“Scum.” “I hope he gets all he deserves.” These and other comments, on far more mugshot posts than just the two I singled out, show a few things:

  • Mob mentality: getting satisfaction from insulting the accused.
  • Gullibility: assuming that charges equal guilt.
  • Gossip: commenters revealing they know the suspects, going on to share hunches and suspicions about the suspects’ moral character, family dysfunction, and more.

I don’t mean to pick on the Daily Messenger, which for the most part does a responsible job (disclosure: in 2013 I served as a member of the newspaper’s community advisory board, and I respect and like the editors I got to know during that volunteer stint). Nor do I question the civic and journalistic value of reporting on arrests, even minor ones, in a small town. Factual reporting on crime — including the ultimate resolution in court, as the Messenger also provides — is a basic and needed function of community newspapers, as uncomfortable as it can be sometimes. Neighbors will gossip anyway; such police-blotter stories at least provide facts.

But turning these into image-heavy posts on Facebook only provokes more gossip and ridicule, of a very public and permanent sort. I hope this and other newspapers see that potential for abuse and curb their enthusiasm for such posts.

Real change, however, requires readers to ask themselves what good comes from throwing those rhetorical tomatoes at a prisoner in the pillory. By assuming guilt before it’s proven, and by venting rage at friends and strangers alike when they’re at their most vulnerable, speaks to a mentality about crime and offenders that’s ingrained in our culture. Some of us are not content to let the criminal justice system test the truth of accusations and hold the guilty accountable. We then turn that into hatred toward the offender, an emotion that we need to express publicly for reasons that seem to go beyond shaming the wrongdoer. What exactly is that motivation? Moral superiority? Fear of falling victim to crime ourselves? Betrayal by those we trusted? Proving how tough we are?

Whatever it is, it isn’t pretty. And something tells me it’s not going to be easy to put back in the bottle.

Reasoning with doubt

Now that Michael Hall’s Texas Monthly serial The Murders at the Lake has concluded with part 5, let’s ponder this: Why should readers outside of Texas care enough about a 34-year-old triple murder to read 25,000 words reexamining a case that already has been meticulously documented over the years? What’s the point?

If I asked you to read 25,000 words on police misconduct, false confessions, and the effect DNA evidence has on old cases, chances are your eyes would glaze over. We all know the leaden effect of the dreaded five-part newspaper series, the contest-entry earnestness of intensely reported tomes that reach a minuscule audience by the time they drag us across the finish line.

But, when all the reporting that would produce such a series gets the literary treatment, the results can — in the right hands — turn out far more compelling to far more people. That is the case here, thanks to the talents of Hall and his editors. Reading the fruits of Hall’s year-long project these past two weeks has been, for me, an intense  experience as I came to know the story — a story I thought I knew from past articles and a book — through the narratives of five central characters. Those characters were so well chosen and so clearly portrayed that I never had that five-part-series letdown, where we look at how much ground we still must cover and ask, “Is it worth it to continue?”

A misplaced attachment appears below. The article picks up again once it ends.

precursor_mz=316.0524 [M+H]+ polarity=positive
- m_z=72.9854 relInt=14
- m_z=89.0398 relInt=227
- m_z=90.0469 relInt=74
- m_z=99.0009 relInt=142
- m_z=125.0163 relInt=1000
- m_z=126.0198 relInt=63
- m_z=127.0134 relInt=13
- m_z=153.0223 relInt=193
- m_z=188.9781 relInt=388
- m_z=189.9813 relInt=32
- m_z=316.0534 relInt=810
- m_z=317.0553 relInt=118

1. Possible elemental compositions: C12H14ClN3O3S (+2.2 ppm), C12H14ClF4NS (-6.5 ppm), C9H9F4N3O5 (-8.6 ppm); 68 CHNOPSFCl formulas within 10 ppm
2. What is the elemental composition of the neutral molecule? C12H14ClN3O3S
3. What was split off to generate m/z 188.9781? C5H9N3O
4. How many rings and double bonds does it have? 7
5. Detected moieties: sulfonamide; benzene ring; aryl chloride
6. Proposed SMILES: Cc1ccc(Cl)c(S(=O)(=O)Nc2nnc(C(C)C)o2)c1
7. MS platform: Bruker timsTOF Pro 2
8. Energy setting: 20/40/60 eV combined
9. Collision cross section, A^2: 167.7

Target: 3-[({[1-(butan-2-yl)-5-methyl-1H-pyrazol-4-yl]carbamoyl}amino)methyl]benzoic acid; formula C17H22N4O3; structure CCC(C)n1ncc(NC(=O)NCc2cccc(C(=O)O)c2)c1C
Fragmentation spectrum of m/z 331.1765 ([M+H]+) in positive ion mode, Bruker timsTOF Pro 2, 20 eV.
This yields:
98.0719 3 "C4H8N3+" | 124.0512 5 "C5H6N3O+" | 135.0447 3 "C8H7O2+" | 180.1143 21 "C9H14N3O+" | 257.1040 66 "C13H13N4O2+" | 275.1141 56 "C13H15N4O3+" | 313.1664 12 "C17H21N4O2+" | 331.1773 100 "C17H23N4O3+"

If the only virtue of a story is its literary quality, however, it doesn’t necessarily rate as great journalism. So, back to the question: What was the point of telling the story of the Lake Waco murders? In my first post, at the outset of the series, I wondered what Texas Monthly editor Jake Silverstein meant when he pointed out the obvious: that the story “is not a legal document.” I never got an answer from Silverstein to my question about that (he was preoccupied this week). But I can answer my own question now.

In the next-to-last part, the character Hall uses to keep the story moving forward is the journalist Fredric Dannen, who landed a top-tier book contract to tell the story but for 15 years has been mired in delay, with still no book. Dannen’s stated mission: to prove conclusively that the four men convicted in the case — one of whom was executed, one who still sits in prison, and two others who have died — were innocent.

Hall got the jump on Dannen by telling his story (if not the story) at a length more akin to an e-single than a full-length book. More to the point, Hall does not reach a definitive conclusion. We’re left uncertain about who killed those kids, and whether these men were wrongly convicted. It seems likely they were, but doubt lingers.

And that’s how I now read Silverstein’s caveat. Our courts reach conclusions, beyond a reasonable doubt, even when it often turns out that further digging can turn up all kinds of doubt. Lawyers and scholars tend to look down on journalism for its lack of evidentiary standards. But when doubt is the story, that is a most honest ending — and a clear reason to learn about criminal justice through one well-told anecdote.


A writer and editor on law, crime, and business